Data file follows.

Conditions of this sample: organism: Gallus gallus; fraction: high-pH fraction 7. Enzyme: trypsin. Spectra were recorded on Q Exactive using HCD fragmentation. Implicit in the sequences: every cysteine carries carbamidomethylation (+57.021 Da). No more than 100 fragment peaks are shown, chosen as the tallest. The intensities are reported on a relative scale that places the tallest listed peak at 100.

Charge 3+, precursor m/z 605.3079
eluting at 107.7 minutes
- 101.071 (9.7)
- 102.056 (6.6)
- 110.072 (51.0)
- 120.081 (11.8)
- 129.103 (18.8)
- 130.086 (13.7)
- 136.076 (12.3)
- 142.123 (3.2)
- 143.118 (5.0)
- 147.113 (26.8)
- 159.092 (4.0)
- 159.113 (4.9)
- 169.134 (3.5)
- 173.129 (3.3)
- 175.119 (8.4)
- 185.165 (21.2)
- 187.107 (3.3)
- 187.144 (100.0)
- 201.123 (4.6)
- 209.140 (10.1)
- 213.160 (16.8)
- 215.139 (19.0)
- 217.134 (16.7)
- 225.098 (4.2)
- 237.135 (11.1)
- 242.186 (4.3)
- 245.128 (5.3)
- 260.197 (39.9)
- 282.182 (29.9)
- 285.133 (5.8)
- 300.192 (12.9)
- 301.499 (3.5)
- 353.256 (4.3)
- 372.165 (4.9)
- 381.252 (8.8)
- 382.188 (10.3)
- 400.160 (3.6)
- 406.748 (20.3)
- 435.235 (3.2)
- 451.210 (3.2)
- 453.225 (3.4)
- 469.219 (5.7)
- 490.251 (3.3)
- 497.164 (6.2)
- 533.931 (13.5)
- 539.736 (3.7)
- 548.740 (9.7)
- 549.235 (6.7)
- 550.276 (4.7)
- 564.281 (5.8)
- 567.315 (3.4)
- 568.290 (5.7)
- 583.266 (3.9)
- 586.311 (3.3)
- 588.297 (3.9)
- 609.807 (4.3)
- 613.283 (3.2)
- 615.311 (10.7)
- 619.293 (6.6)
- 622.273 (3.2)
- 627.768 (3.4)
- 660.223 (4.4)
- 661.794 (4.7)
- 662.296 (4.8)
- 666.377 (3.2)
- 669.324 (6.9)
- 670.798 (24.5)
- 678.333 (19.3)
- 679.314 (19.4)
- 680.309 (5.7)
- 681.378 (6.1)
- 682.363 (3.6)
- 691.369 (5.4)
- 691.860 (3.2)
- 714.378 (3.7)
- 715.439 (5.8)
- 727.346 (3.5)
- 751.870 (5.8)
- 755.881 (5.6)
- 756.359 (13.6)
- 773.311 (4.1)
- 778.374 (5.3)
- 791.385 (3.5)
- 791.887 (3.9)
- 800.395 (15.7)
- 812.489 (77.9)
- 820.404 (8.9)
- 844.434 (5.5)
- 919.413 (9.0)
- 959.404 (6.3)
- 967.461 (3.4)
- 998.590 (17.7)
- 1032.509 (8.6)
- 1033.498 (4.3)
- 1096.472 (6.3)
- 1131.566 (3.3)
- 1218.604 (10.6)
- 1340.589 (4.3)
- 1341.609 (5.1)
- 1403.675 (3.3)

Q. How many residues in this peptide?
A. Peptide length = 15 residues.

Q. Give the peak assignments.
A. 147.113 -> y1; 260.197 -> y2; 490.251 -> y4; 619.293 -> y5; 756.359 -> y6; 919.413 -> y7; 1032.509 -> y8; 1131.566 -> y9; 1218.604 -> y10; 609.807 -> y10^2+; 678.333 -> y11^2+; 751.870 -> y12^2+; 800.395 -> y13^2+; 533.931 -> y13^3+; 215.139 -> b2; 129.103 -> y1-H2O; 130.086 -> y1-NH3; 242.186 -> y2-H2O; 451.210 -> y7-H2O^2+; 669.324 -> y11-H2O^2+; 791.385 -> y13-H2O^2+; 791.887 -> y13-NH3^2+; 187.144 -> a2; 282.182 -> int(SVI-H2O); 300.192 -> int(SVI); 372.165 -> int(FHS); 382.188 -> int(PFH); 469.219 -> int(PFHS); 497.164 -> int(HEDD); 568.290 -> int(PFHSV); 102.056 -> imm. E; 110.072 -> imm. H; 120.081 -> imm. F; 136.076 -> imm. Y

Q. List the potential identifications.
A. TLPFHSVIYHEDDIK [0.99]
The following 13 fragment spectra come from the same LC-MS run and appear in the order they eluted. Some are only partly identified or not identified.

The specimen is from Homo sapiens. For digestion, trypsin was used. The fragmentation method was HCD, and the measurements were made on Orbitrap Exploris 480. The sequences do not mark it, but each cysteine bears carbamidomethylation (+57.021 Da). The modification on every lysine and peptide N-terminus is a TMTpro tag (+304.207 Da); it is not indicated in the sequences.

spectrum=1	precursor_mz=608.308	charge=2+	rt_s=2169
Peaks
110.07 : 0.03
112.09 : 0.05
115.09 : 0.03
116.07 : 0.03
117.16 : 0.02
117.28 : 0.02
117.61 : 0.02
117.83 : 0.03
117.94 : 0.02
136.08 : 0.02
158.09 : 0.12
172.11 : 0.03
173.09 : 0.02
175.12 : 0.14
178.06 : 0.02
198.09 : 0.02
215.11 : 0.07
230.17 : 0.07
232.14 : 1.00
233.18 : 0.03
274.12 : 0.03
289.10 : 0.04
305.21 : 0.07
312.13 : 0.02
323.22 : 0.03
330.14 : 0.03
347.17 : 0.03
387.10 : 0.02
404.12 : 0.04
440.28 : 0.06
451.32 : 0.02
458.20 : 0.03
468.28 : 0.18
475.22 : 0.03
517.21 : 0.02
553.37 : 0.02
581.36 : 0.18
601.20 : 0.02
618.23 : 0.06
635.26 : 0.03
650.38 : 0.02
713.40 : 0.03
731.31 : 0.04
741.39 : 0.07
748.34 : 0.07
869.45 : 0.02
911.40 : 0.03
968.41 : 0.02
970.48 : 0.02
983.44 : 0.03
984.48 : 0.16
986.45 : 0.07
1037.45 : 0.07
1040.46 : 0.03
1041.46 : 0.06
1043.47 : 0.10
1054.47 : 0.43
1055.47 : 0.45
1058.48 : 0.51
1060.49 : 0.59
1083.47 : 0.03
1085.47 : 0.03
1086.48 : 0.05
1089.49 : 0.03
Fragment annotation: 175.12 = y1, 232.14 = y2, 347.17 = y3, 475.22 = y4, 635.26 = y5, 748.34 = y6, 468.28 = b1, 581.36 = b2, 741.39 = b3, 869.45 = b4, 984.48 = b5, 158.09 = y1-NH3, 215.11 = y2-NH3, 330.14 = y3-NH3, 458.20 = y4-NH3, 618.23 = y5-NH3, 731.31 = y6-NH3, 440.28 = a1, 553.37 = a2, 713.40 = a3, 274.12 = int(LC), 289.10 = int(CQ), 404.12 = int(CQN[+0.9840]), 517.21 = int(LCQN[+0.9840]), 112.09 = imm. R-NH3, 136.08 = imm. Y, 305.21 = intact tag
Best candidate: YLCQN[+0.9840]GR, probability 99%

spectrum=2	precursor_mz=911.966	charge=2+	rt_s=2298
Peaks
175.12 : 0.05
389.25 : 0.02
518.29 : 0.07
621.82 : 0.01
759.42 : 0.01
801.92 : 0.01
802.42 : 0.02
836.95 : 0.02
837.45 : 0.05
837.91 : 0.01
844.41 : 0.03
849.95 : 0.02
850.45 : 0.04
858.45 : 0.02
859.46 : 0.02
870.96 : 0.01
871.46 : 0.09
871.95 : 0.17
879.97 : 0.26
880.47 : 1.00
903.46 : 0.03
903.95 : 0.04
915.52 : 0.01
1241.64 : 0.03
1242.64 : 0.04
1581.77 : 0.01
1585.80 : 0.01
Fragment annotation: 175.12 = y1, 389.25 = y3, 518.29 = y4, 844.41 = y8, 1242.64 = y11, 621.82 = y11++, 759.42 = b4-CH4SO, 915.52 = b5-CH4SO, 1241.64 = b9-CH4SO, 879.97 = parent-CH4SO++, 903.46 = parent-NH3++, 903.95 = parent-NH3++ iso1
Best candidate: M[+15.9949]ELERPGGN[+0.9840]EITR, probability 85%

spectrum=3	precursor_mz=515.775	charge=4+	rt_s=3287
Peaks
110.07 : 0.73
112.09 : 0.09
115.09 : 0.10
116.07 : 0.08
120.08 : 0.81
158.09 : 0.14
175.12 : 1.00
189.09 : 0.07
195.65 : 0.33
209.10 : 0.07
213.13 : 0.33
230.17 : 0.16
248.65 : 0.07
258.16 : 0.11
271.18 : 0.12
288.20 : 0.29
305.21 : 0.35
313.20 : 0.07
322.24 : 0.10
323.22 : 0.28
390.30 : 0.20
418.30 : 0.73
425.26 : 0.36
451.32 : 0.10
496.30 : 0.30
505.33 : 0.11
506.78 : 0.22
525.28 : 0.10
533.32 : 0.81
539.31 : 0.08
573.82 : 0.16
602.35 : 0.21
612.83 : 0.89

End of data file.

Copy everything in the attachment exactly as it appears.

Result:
Conditions of this sample: organism: Gallus gallus; fraction: high-pH fraction 7. Enzyme: trypsin. Spectra were recorded on Q Exactive using HCD fragmentation. Implicit in the sequences: every cysteine carries carbamidomethylation (+57.021 Da). No more than 100 fragment peaks are shown, chosen as the tallest. The intensities are reported on a relative scale that places the tallest listed peak at 100.

Charge 3+, precursor m/z 605.3079
eluting at 107.7 minutes
- 101.071 (9.7)
- 102.056 (6.6)
- 110.072 (51.0)
- 120.081 (11.8)
- 129.103 (18.8)
- 130.086 (13.7)
- 136.076 (12.3)
- 142.123 (3.2)
- 143.118 (5.0)
- 147.113 (26.8)
- 159.092 (4.0)
- 159.113 (4.9)
- 169.134 (3.5)
- 173.129 (3.3)
- 175.119 (8.4)
- 185.165 (21.2)
- 187.107 (3.3)
- 187.144 (100.0)
- 201.123 (4.6)
- 209.140 (10.1)
- 213.160 (16.8)
- 215.139 (19.0)
- 217.134 (16.7)
- 225.098 (4.2)
- 237.135 (11.1)
- 242.186 (4.3)
- 245.128 (5.3)
- 260.197 (39.9)
- 282.182 (29.9)
- 285.133 (5.8)
- 300.192 (12.9)
- 301.499 (3.5)
- 353.256 (4.3)
- 372.165 (4.9)
- 381.252 (8.8)
- 382.188 (10.3)
- 400.160 (3.6)
- 406.748 (20.3)
- 435.235 (3.2)
- 451.210 (3.2)
- 453.225 (3.4)
- 469.219 (5.7)
- 490.251 (3.3)
- 497.164 (6.2)
- 533.931 (13.5)
- 539.736 (3.7)
- 548.740 (9.7)
- 549.235 (6.7)
- 550.276 (4.7)
- 564.281 (5.8)
- 567.315 (3.4)
- 568.290 (5.7)
- 583.266 (3.9)
- 586.311 (3.3)
- 588.297 (3.9)
- 609.807 (4.3)
- 613.283 (3.2)
- 615.311 (10.7)
- 619.293 (6.6)
- 622.273 (3.2)
- 627.768 (3.4)
- 660.223 (4.4)
- 661.794 (4.7)
- 662.296 (4.8)
- 666.377 (3.2)
- 669.324 (6.9)
- 670.798 (24.5)
- 678.333 (19.3)
- 679.314 (19.4)
- 680.309 (5.7)
- 681.378 (6.1)
- 682.363 (3.6)
- 691.369 (5.4)
- 691.860 (3.2)
- 714.378 (3.7)
- 715.439 (5.8)
- 727.346 (3.5)
- 751.870 (5.8)
- 755.881 (5.6)
- 756.359 (13.6)
- 773.311 (4.1)
- 778.374 (5.3)
- 791.385 (3.5)
- 791.887 (3.9)
- 800.395 (15.7)
- 812.489 (77.9)
- 820.404 (8.9)
- 844.434 (5.5)
- 919.413 (9.0)
- 959.404 (6.3)
- 967.461 (3.4)
- 998.590 (17.7)
- 1032.509 (8.6)
- 1033.498 (4.3)
- 1096.472 (6.3)
- 1131.566 (3.3)
- 1218.604 (10.6)
- 1340.589 (4.3)
- 1341.609 (5.1)
- 1403.675 (3.3)

Q. How many residues in this peptide?
A. Peptide length = 15 residues.

Q. Give the peak assignments.
A. 147.113 -> y1; 260.197 -> y2; 490.251 -> y4; 619.293 -> y5; 756.359 -> y6; 919.413 -> y7; 1032.509 -> y8; 1131.566 -> y9; 1218.604 -> y10; 609.807 -> y10^2+; 678.333 -> y11^2+; 751.870 -> y12^2+; 800.395 -> y13^2+; 533.931 -> y13^3+; 215.139 -> b2; 129.103 -> y1-H2O; 130.086 -> y1-NH3; 242.186 -> y2-H2O; 451.210 -> y7-H2O^2+; 669.324 -> y11-H2O^2+; 791.385 -> y13-H2O^2+; 791.887 -> y13-NH3^2+; 187.144 -> a2; 282.182 -> int(SVI-H2O); 300.192 -> int(SVI); 372.165 -> int(FHS); 382.188 -> int(PFH); 469.219 -> int(PFHS); 497.164 -> int(HEDD); 568.290 -> int(PFHSV); 102.056 -> imm. E; 110.072 -> imm. H; 120.081 -> imm. F; 136.076 -> imm. Y

Q. List the potential identifications.
A. TLPFHSVIYHEDDIK [0.99]
The following 13 fragment spectra come from the same LC-MS run and appear in the order they eluted. Some are only partly identified or not identified.

The specimen is from Homo sapiens. For digestion, trypsin was used. The fragmentation method was HCD, and the measurements were made on Orbitrap Exploris 480. The sequences do not mark it, but each cysteine bears carbamidomethylation (+57.021 Da). The modification on every lysine and peptide N-terminus is a TMTpro tag (+304.207 Da); it is not indicated in the sequences.

spectrum=1	precursor_mz=608.308	charge=2+	rt_s=2169
Peaks
110.07 : 0.03
112.09 : 0.05
115.09 : 0.03
116.07 : 0.03
117.16 : 0.02
117.28 : 0.02
117.61 : 0.02
117.83 : 0.03
117.94 : 0.02
136.08 : 0.02
158.09 : 0.12
172.11 : 0.03
173.09 : 0.02
175.12 : 0.14
178.06 : 0.02
198.09 : 0.02
215.11 : 0.07
230.17 : 0.07
232.14 : 1.00
233.18 : 0.03
274.12 : 0.03
289.10 : 0.04
305.21 : 0.07
312.13 : 0.02
323.22 : 0.03
330.14 : 0.03
347.17 : 0.03
387.10 : 0.02
404.12 : 0.04
440.28 : 0.06
451.32 : 0.02
458.20 : 0.03
468.28 : 0.18
475.22 : 0.03
517.21 : 0.02
553.37 : 0.02
581.36 : 0.18
601.20 : 0.02
618.23 : 0.06
635.26 : 0.03
650.38 : 0.02
713.40 : 0.03
731.31 : 0.04
741.39 : 0.07
748.34 : 0.07
869.45 : 0.02
911.40 : 0.03
968.41 : 0.02
970.48 : 0.02
983.44 : 0.03
984.48 : 0.16
986.45 : 0.07
1037.45 : 0.07
1040.46 : 0.03
1041.46 : 0.06
1043.47 : 0.10
1054.47 : 0.43
1055.47 : 0.45
1058.48 : 0.51
1060.49 : 0.59
1083.47 : 0.03
1085.47 : 0.03
1086.48 : 0.05
1089.49 : 0.03
Fragment annotation: 175.12 = y1, 232.14 = y2, 347.17 = y3, 475.22 = y4, 635.26 = y5, 748.34 = y6, 468.28 = b1, 581.36 = b2, 741.39 = b3, 869.45 = b4, 984.48 = b5, 158.09 = y1-NH3, 215.11 = y2-NH3, 330.14 = y3-NH3, 458.20 = y4-NH3, 618.23 = y5-NH3, 731.31 = y6-NH3, 440.28 = a1, 553.37 = a2, 713.40 = a3, 274.12 = int(LC), 289.10 = int(CQ), 404.12 = int(CQN[+0.9840]), 517.21 = int(LCQN[+0.9840]), 112.09 = imm. R-NH3, 136.08 = imm. Y, 305.21 = intact tag
Best candidate: YLCQN[+0.9840]GR, probability 99%

spectrum=2	precursor_mz=911.966	charge=2+	rt_s=2298
Peaks
175.12 : 0.05
389.25 : 0.02
518.29 : 0.07
621.82 : 0.01
759.42 : 0.01
801.92 : 0.01
802.42 : 0.02
836.95 : 0.02
837.45 : 0.05
837.91 : 0.01
844.41 : 0.03
849.95 : 0.02
850.45 : 0.04
858.45 : 0.02
859.46 : 0.02
870.96 : 0.01
871.46 : 0.09
871.95 : 0.17
879.97 : 0.26
880.47 : 1.00
903.46 : 0.03
903.95 : 0.04
915.52 : 0.01
1241.64 : 0.03
1242.64 : 0.04
1581.77 : 0.01
1585.80 : 0.01
Fragment annotation: 175.12 = y1, 389.25 = y3, 518.29 = y4, 844.41 = y8, 1242.64 = y11, 621.82 = y11++, 759.42 = b4-CH4SO, 915.52 = b5-CH4SO, 1241.64 = b9-CH4SO, 879.97 = parent-CH4SO++, 903.46 = parent-NH3++, 903.95 = parent-NH3++ iso1
Best candidate: M[+15.9949]ELERPGGN[+0.9840]EITR, probability 85%

spectrum=3	precursor_mz=515.775	charge=4+	rt_s=3287
Peaks
110.07 : 0.73
112.09 : 0.09
115.09 : 0.10
116.07 : 0.08
120.08 : 0.81
158.09 : 0.14
175.12 : 1.00
189.09 : 0.07
195.65 : 0.33
209.10 : 0.07
213.13 : 0.33
230.17 : 0.16
248.65 : 0.07
258.16 : 0.11
271.18 : 0.12
288.20 : 0.29
305.21 : 0.35
313.20 : 0.07
322.24 : 0.10
323.22 : 0.28
390.30 : 0.20
418.30 : 0.73
425.26 : 0.36
451.32 : 0.10
496.30 : 0.30
505.33 : 0.11
506.78 : 0.22
525.28 : 0.10
533.32 : 0.81
539.31 : 0.08
573.82 : 0.16
602.35 : 0.21
612.83 : 0.89